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Then, I look at the words I’ve circled. Is there a pattern? Any meaning in them? Are there more words on the page I want to add to this poem?

After I’ve finished selecting the words to keep, I cover the rest. Usually, I just doodle with the same pen I circled with. Occasionally, I’ve pulled out watercolor paints and used those instead.

Years ago, as I was first writing A Good Way Through, I had questions and anxiety about whether or not the book might help people. As I put my soul on the page, I feared how it would be received. Was it worth putting this story out into the world?  Would it be good enough? Would there be fruit from this labor? 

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In that season, I “found” this poem.

 

Later, I rewrote it like this:

 

THE GREAT OAK

Standing before the altar, 
I raised my eyes to heaven, 
unashamed.

There grew, by the place,
an oak with wide-spreading branches.

Then the tree shook—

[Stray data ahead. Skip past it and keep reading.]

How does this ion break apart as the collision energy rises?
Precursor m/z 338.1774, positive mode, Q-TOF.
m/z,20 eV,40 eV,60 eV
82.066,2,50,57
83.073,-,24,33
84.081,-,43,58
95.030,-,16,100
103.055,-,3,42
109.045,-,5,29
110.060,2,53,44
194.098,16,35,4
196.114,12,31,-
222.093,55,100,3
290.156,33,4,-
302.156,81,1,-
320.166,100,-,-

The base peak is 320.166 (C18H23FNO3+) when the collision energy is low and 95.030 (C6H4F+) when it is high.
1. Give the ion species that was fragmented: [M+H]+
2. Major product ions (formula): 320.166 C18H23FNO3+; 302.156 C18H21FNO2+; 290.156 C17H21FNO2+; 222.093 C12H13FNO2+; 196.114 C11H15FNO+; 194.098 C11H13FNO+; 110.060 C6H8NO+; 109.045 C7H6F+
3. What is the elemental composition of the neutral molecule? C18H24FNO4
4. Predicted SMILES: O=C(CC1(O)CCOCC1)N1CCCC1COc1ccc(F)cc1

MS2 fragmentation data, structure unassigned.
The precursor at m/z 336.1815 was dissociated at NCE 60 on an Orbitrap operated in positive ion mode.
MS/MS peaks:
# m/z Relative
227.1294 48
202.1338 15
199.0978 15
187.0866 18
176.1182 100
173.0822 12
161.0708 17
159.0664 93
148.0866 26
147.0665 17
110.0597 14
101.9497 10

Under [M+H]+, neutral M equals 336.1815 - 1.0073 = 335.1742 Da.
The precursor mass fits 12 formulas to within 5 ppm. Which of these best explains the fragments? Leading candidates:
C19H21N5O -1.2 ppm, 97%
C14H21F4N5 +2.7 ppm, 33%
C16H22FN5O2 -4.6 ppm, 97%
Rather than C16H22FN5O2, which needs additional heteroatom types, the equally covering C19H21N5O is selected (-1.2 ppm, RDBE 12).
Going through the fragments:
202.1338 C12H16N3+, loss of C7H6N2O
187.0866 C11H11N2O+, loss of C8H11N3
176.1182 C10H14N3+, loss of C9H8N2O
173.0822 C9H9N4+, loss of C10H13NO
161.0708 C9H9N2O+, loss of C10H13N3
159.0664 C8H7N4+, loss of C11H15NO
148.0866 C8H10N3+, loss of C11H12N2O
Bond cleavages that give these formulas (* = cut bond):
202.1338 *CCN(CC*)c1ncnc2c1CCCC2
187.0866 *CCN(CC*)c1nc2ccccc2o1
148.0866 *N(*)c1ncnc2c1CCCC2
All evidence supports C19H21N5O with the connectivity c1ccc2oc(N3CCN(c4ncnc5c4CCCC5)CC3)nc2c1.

and night came on.

Dawn, and morning.

The tree stood before me, 
still,
her branches blooming,
twigs swirling, 
and her flowers were faces.

I heard, “Behold!”

I gazed with wonder,
kneeling.

(Excerpt from A Good Way Through)

 

Poems can mean many things, but to me, in that season, it was one piece of the answer to my questions. There would be fruit from this work I was doing, and it would be beautiful, but it wouldn’t be mine. I wouldn’t have to create the fruit, only to behold with wonder.

There is beauty in obedience to a call. I was called to write; I was not called to make the perfect book or fix anyone else’s life with my words. I was called to obey, and by God’s help the rest would follow.

 “In that day the Branch of the Lord will be beautiful and glorious, and the fruit of the land will be the pride and glory of the survivors in Israel.” -Isaiah 4:2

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Even the Rocks Cry Out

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Even the Rocks Cry Out

An Invitation:

Discover the gifts hidden in the natural world. Enjoy them where they are, or bring them into your home as tangible reminders of God’s love and the truth about God, yourself, and the world.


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What this looks like for me: